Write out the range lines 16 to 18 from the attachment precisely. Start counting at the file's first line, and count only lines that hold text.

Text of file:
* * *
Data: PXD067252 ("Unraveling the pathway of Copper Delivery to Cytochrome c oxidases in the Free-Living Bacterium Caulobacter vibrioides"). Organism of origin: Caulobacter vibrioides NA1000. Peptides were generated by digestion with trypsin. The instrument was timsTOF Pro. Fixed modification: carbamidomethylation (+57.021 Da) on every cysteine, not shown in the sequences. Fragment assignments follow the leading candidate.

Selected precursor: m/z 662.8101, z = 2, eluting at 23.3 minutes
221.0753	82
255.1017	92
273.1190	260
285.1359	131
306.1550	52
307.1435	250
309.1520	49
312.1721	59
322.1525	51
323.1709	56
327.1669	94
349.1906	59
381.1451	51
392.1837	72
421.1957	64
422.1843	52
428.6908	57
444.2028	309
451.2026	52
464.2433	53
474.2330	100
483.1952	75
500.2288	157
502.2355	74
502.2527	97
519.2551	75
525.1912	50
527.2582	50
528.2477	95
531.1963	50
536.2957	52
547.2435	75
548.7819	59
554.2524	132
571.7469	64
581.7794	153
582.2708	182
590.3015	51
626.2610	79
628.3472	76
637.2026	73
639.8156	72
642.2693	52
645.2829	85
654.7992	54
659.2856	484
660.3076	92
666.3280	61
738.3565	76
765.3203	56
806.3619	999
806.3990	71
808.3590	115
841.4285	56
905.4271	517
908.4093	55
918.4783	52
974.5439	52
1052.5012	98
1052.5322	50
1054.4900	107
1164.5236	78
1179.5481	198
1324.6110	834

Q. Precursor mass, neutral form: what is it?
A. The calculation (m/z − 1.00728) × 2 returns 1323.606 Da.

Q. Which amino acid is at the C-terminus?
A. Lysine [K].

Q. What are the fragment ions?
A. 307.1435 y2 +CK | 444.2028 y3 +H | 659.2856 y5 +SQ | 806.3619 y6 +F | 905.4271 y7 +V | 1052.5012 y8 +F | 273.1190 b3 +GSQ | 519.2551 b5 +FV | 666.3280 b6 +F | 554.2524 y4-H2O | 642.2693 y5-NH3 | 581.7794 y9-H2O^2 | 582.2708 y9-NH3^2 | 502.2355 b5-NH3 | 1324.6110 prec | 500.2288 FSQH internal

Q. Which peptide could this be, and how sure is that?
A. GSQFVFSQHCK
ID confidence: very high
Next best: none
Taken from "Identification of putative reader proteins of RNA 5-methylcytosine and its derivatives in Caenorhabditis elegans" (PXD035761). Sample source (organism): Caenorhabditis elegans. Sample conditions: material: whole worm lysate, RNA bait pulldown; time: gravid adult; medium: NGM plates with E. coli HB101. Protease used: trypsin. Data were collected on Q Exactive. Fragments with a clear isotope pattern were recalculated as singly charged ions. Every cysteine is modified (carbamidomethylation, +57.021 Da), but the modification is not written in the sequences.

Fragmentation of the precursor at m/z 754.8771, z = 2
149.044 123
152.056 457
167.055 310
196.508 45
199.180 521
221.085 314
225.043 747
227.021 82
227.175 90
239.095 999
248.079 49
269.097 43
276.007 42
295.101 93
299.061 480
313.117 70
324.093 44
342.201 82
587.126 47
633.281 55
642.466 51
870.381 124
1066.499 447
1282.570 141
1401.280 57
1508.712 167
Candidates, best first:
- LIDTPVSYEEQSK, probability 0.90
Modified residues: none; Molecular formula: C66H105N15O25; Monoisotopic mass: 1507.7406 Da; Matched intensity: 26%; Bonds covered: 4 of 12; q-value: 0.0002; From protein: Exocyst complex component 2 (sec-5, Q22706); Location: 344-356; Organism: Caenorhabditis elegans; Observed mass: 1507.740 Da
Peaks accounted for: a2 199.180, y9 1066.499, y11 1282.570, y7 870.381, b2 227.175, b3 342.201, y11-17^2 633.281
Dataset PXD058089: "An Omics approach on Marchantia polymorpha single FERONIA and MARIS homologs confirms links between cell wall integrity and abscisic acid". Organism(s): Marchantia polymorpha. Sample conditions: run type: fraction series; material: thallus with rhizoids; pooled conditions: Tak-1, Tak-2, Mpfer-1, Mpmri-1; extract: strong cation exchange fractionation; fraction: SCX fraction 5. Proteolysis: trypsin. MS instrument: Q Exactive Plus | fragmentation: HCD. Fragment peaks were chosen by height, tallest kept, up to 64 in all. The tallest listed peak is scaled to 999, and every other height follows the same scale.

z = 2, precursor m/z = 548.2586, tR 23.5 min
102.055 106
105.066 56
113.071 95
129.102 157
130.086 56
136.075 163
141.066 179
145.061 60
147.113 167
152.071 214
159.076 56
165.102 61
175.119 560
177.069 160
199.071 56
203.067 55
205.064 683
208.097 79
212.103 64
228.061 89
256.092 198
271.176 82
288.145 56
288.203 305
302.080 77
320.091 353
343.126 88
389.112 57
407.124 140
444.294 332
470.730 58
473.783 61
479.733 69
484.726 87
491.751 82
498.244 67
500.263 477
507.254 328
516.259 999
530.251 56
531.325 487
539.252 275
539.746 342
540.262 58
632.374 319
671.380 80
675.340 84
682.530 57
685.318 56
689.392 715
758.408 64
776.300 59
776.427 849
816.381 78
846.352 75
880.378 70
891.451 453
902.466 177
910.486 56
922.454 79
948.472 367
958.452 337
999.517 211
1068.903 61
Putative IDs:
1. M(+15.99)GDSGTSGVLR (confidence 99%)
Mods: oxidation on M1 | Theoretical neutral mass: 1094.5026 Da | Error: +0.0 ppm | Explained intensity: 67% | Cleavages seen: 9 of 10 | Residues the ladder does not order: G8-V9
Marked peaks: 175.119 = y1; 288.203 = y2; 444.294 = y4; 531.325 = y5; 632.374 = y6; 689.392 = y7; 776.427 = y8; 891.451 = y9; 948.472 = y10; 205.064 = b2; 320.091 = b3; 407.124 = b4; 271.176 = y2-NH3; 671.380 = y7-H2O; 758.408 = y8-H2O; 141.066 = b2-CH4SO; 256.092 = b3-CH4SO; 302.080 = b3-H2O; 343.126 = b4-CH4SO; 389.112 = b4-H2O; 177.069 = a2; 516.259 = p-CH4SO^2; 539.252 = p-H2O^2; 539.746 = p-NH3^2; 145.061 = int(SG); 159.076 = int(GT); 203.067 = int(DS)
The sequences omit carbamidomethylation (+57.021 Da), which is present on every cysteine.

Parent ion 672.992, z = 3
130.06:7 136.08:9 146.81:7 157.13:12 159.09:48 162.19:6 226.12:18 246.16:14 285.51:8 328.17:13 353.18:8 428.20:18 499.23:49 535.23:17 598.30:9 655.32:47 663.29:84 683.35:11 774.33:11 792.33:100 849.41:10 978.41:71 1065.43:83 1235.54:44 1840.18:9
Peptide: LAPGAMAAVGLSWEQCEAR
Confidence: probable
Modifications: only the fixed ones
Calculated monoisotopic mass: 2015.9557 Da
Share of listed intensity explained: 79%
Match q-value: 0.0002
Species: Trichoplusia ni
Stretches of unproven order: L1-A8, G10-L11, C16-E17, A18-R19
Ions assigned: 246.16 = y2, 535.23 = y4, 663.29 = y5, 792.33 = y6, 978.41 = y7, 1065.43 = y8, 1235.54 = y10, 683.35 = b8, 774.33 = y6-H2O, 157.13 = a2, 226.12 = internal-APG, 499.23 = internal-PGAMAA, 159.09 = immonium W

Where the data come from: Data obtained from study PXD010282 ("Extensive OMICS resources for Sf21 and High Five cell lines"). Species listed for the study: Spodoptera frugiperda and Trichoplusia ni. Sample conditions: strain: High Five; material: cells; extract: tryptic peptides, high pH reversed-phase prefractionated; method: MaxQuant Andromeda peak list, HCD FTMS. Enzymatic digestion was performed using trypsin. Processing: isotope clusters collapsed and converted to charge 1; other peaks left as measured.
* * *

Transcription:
392.1837	72
421.1957	64
422.1843	52